Taking up space when you don’t happen to be a man

Taking up space when you don’t happen to be a man

Originally published June 24, 2015 (but unfortunately still relevant)

I first diagnosed myself with “Invisible Person Syndrome” in my freshman year of high school.

In a matter of two days, I had several times been casually slammed — not walked — into by older, larger, male students. Each time, I managed not to fall over, but I teetered dangerously, and then walked on, no one else having noticed what had happened. Like it hadn’t happened at all.

Unable to suss out a reason for this unfortunate series of events, I simply decided that I had “Invisible Person Syndrome,” or IPS. Symptoms include, but are not limited to:

  • Getting walked into
  • Getting knocked over
  • Getting pushed into and/or over barriers at large events (concerts, rallies, parades, etc.)
  • Receiving dirty looks when it looks like you might make a movement on public transportation
  • Being verbally reprimanded when you dare to make said slight motion
  • A gradual increase in height from being squished all the damn time
  • Fury

As a high school freshman, I thought myself existentially brilliant for this naïve diagnosis. As a 23-year old woman, I now know that I was merely encountering a common problem I would face the rest of my life: Women apologizing for their existences.

In yesterday’s New York Times, Sloane Crosley nimbly writes about this issue in “Why Women Apologize and Should Stop,” focusing on the common female verbal tic of saying, “Sorry” when it simply isn’t necessary.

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Watching ‘bad’ TV

Watching ‘bad’ TV

Originally published June 19, 2013, but it’s still 99 percent true in terms of my tastes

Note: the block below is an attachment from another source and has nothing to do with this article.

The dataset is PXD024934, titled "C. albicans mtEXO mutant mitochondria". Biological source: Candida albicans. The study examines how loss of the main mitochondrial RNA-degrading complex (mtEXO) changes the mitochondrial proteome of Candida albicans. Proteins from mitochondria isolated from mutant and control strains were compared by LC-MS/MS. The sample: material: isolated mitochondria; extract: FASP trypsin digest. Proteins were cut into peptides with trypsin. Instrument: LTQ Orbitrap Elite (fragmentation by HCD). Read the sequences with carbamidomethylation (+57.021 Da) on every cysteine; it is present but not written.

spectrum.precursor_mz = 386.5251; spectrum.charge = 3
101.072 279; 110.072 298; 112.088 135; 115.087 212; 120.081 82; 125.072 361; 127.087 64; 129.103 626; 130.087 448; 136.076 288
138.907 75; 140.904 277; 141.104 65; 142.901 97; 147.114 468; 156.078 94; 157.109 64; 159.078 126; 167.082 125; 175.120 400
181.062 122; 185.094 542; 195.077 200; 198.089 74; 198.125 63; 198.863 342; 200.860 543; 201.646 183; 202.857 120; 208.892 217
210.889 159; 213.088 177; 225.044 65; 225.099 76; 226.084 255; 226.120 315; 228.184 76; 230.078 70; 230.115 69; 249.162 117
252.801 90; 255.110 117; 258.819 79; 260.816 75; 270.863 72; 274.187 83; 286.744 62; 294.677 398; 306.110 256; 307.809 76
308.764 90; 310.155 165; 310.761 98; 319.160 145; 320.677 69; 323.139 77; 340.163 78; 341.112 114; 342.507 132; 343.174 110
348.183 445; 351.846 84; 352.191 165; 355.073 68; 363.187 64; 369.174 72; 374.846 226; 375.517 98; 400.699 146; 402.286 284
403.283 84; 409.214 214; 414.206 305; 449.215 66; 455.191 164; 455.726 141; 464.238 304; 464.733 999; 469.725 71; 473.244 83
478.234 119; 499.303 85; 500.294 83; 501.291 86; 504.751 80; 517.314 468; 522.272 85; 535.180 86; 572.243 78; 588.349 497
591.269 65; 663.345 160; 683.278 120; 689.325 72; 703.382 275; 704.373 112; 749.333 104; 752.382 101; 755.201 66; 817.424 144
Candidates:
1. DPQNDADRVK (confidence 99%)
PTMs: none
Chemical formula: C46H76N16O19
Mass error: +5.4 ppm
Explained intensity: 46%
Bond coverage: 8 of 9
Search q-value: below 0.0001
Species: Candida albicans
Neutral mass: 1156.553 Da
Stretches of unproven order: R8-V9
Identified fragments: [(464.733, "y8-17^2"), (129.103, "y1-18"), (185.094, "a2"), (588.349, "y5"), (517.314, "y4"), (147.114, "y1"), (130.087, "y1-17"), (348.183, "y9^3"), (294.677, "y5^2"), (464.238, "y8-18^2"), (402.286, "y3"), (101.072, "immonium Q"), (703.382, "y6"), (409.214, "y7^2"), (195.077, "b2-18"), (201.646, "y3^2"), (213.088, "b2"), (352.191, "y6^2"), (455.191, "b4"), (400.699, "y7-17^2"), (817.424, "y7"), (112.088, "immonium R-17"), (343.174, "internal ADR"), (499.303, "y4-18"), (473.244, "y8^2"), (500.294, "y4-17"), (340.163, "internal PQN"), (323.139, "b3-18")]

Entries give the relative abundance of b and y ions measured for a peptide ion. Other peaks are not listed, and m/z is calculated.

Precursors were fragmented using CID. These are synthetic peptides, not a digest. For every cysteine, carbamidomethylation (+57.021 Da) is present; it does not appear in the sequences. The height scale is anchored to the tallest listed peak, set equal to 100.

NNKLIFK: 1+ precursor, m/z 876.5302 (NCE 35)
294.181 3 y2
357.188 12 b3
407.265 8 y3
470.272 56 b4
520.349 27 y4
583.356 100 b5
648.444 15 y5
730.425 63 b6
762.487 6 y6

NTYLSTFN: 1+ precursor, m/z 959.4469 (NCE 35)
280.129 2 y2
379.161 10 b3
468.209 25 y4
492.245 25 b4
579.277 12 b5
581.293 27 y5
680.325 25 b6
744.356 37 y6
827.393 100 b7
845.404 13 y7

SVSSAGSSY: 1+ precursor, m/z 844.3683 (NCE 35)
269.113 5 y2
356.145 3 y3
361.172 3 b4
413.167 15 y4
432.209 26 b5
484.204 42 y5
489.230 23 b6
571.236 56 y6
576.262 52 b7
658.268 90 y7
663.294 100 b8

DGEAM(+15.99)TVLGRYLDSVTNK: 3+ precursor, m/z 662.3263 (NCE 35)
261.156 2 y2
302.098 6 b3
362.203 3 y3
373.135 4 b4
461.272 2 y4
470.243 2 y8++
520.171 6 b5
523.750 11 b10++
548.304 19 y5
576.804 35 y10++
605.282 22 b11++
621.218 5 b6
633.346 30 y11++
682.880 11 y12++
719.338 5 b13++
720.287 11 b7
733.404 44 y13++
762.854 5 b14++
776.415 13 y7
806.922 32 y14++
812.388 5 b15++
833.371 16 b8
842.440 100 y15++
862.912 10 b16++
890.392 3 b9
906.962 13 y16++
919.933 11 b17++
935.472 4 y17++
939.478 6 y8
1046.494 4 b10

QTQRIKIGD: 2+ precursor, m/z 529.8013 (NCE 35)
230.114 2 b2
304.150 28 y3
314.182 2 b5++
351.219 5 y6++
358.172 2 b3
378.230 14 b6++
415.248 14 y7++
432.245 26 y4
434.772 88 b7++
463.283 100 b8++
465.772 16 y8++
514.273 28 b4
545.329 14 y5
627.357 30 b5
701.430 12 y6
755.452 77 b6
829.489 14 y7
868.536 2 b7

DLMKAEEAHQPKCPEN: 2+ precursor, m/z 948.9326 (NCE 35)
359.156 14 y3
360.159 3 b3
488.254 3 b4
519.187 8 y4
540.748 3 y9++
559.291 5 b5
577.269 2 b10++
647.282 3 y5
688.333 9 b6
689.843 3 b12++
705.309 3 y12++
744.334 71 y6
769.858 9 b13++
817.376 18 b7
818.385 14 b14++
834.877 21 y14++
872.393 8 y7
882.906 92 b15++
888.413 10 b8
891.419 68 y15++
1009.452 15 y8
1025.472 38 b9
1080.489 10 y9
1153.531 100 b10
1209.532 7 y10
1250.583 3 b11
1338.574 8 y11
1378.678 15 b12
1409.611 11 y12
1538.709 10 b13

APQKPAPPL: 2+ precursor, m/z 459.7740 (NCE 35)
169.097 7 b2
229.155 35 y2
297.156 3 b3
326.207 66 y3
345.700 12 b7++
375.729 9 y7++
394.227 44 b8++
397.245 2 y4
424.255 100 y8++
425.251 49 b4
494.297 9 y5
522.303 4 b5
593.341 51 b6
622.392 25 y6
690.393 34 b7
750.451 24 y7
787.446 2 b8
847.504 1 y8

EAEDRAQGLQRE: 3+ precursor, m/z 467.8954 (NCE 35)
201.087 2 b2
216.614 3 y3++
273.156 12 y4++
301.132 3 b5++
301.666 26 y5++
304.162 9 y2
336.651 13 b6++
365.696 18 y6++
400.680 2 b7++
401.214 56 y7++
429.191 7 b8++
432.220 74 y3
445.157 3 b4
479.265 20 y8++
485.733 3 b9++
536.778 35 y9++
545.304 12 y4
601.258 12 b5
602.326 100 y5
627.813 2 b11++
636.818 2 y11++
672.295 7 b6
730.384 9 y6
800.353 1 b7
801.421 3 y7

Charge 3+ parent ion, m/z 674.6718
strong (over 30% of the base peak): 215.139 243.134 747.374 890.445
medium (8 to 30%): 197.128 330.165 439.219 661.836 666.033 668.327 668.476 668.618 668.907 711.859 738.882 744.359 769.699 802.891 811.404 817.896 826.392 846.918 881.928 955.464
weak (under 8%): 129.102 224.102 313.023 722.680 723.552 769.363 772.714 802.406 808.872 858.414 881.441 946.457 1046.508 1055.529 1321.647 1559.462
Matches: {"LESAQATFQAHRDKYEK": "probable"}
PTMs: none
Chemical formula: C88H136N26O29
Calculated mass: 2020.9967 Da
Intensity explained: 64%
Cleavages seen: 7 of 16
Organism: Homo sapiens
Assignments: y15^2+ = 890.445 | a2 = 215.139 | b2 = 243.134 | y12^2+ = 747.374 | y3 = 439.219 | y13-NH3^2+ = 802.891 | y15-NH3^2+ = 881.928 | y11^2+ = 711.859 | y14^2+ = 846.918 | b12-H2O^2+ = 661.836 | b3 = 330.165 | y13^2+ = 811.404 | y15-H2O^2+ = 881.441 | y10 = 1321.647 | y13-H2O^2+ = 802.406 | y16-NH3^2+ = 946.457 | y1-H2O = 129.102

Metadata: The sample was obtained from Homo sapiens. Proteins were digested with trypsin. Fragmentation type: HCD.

Here is a list of my ten favorite television shows:

  1. Mad Men
  2. The Sopranos
  3. Arrested Development
  4. Battlestar Galactica
  5. Breaking Bad
  6. 30 Rock
  7. Freaks and Geeks
  8. Frasier
  9. The Wire
  10. Six Feet Under

Now, here is a much more realistic list of television shows I watch regularly/frequently/repeatedly:

  1. Mad Men
  2. Teen Wolf
  3. Gossip Girl
  4. Awkward.
  5. Pretty Little Liars
  6. Gossip Girl
  7. Arrested Development
  8. The Food Network (Yes, this is a show.)
  9. The Sopranos
  10. Gossip Girl

I no longer have a Facebook, but when I did, I constantly found myself censoring my favorite movies and television shows so they were really impressive, like the first list. And I’m so ashamed that I was one of those people, because supposedly bad and embarrassing television is actually the best kind.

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Calling ‘Legally Blonde’ the greatest feminist film of our time

Originally published June 16, 2013, so there are now some serious contenders for the top feminist film spot.

Apparently, one of my friends attended some “gifted” students camp in middle school where he took an entire course on “Legally Blonde.” The course ultimately concluded that this film was bad for women and a sad portrayal of feminism.

Let me tell you something. Those “gifted” kids and their teachers don’t know anything about feminism. He only just told me about this class recently when I was gushing about what a radically refreshing feminist viewpoint I see in that same film that’s “bad for women.”

Elle Woods. Ah. Just hearing her name in my head brings a smile to my face and a surge of woman-power to my uterus AND brain. She is a complete BAMF who becomes even BAMF-ier as the movie goes on. Let me explain all of this as simply as I can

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